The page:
But this idea is about compromise. There will never be a “pay for play” as long as the NCAA is tied to college athletics. Additionally, and as the motion outlined, not every conference is going to be able to afford to pay its players. It’s worth including again that only 22 Division 1-A athletic programs were self-sustaining last year, meaning they didn’t rely on any university or government subsidies

The logistical and financial hurdles of attempting to cover the full cost of attendance for athletes are numerous, but this is a case where if a conference feels they can do it, then they have that option.

Personally, I think it’s the right move. TV deals and other areas of revenue are becoming too common and athletes are asked to do too much to not get something in return.

Covering the full (or partial) cost of attendance won’t stop players from taking impermissible benefits or using the money for something other than laundry and a trip home. That happens now and it’s not going to change.

That doesn’t mean the evolution of the game can’t.

DeMarcus Robinson, Gators’ leading receiver, suspended for FSU game

GAINESVILLE, FL - OCTOBER 03: Demarcus Robinson #11 of the Florida Gators catches a touchdown pass during the first quarter of the game against the Mississippi Rebels on October 3, 2015 in Gainesville, Florida.  (Photo by Rob Foldy/Getty Images)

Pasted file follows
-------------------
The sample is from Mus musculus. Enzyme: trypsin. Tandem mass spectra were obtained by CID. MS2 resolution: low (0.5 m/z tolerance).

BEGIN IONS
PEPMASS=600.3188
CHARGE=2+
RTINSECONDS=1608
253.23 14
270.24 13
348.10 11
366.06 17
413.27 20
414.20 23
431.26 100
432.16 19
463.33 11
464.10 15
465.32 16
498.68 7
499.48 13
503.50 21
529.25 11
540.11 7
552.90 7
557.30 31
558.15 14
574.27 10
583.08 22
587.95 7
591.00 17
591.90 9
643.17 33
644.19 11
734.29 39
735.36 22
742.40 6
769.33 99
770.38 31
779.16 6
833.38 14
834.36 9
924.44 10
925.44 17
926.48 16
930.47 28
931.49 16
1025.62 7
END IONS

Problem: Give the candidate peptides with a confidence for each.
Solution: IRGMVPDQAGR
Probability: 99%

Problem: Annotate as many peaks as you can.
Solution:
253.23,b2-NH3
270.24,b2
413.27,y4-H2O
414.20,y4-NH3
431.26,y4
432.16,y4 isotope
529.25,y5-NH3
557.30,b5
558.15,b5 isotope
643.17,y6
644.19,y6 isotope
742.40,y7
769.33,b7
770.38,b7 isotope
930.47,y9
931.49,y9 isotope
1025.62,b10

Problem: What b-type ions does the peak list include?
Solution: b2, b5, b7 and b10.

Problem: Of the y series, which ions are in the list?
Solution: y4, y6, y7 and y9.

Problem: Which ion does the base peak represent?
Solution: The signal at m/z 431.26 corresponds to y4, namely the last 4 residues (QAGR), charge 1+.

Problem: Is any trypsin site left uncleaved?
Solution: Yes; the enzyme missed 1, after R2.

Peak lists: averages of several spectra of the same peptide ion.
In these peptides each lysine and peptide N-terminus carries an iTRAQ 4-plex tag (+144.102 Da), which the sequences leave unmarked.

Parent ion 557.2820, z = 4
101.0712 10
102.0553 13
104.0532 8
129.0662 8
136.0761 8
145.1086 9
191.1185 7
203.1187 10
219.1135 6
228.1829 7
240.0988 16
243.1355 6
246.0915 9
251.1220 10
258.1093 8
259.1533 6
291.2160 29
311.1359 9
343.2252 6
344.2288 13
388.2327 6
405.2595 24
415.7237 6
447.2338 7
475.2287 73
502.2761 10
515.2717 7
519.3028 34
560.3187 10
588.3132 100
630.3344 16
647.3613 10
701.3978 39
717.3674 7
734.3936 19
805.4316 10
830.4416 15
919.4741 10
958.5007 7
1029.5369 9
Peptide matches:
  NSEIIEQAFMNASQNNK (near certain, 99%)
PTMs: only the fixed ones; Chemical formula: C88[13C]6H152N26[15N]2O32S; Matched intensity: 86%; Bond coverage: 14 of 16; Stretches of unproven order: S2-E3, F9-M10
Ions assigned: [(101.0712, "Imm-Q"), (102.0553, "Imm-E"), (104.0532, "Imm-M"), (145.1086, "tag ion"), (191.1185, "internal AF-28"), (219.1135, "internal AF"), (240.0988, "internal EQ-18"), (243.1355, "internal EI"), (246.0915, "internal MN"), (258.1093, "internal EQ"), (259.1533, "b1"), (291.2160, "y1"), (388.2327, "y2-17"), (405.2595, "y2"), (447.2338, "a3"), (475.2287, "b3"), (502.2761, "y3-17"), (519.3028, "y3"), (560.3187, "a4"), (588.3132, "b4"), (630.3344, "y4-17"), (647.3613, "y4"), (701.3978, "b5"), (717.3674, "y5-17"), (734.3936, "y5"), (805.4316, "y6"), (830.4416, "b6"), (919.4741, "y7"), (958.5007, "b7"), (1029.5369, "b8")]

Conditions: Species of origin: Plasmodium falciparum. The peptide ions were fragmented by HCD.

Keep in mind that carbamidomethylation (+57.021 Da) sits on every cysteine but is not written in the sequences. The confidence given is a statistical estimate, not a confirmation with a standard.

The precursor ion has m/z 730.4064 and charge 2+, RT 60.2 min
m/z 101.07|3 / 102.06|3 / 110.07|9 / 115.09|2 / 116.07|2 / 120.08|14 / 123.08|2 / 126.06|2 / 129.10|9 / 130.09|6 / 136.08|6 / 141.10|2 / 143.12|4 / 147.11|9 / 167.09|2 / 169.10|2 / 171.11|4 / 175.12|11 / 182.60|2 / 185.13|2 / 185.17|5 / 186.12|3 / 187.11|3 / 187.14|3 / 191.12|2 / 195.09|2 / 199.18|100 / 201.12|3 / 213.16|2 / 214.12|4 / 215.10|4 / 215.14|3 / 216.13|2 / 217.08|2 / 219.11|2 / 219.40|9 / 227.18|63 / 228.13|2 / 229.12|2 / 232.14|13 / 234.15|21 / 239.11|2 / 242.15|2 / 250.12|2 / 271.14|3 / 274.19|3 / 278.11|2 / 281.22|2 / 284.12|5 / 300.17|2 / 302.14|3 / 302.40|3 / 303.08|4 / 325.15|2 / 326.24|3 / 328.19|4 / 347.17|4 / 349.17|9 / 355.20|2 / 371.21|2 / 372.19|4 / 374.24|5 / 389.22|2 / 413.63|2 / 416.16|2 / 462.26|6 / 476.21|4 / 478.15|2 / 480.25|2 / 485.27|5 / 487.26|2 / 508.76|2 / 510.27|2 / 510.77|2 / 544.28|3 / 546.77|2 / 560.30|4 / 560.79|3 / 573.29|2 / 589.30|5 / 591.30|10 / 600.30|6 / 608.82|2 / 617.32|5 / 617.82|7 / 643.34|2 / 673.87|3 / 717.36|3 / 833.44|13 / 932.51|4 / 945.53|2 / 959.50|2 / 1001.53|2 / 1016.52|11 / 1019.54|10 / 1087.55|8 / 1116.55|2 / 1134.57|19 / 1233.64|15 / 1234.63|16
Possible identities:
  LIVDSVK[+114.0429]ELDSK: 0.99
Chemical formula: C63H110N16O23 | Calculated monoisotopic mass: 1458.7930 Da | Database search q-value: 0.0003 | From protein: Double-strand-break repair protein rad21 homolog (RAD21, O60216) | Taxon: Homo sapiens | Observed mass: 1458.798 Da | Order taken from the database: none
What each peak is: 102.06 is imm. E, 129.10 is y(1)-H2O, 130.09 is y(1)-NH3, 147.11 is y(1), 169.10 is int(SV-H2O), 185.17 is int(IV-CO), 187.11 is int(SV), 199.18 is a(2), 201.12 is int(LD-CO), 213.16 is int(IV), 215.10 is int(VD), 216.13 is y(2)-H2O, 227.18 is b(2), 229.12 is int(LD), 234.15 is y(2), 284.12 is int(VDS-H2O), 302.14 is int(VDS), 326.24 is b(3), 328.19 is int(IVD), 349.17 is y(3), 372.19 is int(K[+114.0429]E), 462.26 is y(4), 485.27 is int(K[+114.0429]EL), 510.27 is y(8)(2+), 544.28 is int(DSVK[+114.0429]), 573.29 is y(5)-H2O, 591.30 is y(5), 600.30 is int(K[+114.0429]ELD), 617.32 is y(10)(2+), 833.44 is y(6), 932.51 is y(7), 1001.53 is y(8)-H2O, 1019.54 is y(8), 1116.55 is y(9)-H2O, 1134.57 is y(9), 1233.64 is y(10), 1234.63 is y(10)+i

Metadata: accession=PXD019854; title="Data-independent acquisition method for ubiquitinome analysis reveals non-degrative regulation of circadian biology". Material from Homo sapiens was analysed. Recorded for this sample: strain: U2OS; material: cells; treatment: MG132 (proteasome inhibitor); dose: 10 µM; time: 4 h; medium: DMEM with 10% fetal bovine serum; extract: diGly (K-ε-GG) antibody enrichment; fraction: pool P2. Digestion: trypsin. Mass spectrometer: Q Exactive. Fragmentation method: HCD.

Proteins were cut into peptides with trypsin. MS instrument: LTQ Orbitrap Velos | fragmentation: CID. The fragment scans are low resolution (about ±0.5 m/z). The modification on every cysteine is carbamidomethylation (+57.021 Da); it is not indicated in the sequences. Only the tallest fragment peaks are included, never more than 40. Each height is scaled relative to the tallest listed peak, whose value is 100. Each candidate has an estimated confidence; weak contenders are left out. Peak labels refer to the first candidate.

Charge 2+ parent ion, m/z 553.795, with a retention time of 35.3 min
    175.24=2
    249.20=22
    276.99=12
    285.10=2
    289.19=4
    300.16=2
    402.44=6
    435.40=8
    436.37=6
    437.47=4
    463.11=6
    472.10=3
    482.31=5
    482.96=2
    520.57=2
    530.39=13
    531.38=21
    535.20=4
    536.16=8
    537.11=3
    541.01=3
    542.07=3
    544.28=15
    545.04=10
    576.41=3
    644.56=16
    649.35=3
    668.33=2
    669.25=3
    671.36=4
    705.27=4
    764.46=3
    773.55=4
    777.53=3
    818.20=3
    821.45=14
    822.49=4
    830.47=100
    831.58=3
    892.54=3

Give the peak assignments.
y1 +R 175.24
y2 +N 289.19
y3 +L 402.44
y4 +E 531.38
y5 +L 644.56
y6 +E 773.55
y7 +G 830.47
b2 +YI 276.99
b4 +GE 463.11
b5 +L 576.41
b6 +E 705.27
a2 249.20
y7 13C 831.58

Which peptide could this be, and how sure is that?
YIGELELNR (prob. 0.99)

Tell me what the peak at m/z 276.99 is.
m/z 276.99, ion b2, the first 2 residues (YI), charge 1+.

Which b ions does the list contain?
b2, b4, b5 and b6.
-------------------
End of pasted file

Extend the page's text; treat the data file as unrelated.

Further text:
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With a game against in-state rival Florida State on tap, Florida won’t have one of its few offensive playmakers at its disposal.

On its Twitter account a short time ago, the No. 12 Gators announced that Demarcus Robinson has been suspended for tonight’s game against No. 13 Seminoles.  Specifically, the school tweeted that “Robinson made a choice and will not play in tonight’s game.”

The wide receiver was suspended for, of course, violating unspecified team rules.

Robinson’s 47 receptions are tops on the team, while his 505 yards are second.  He led the team in both categories last season with 53 and 810, and in receiving touchdowns (seven) as well.

Robinson, who will likely leave Gainesville early for the NFL, has been suspended at least four times during his three seasons with the Gators.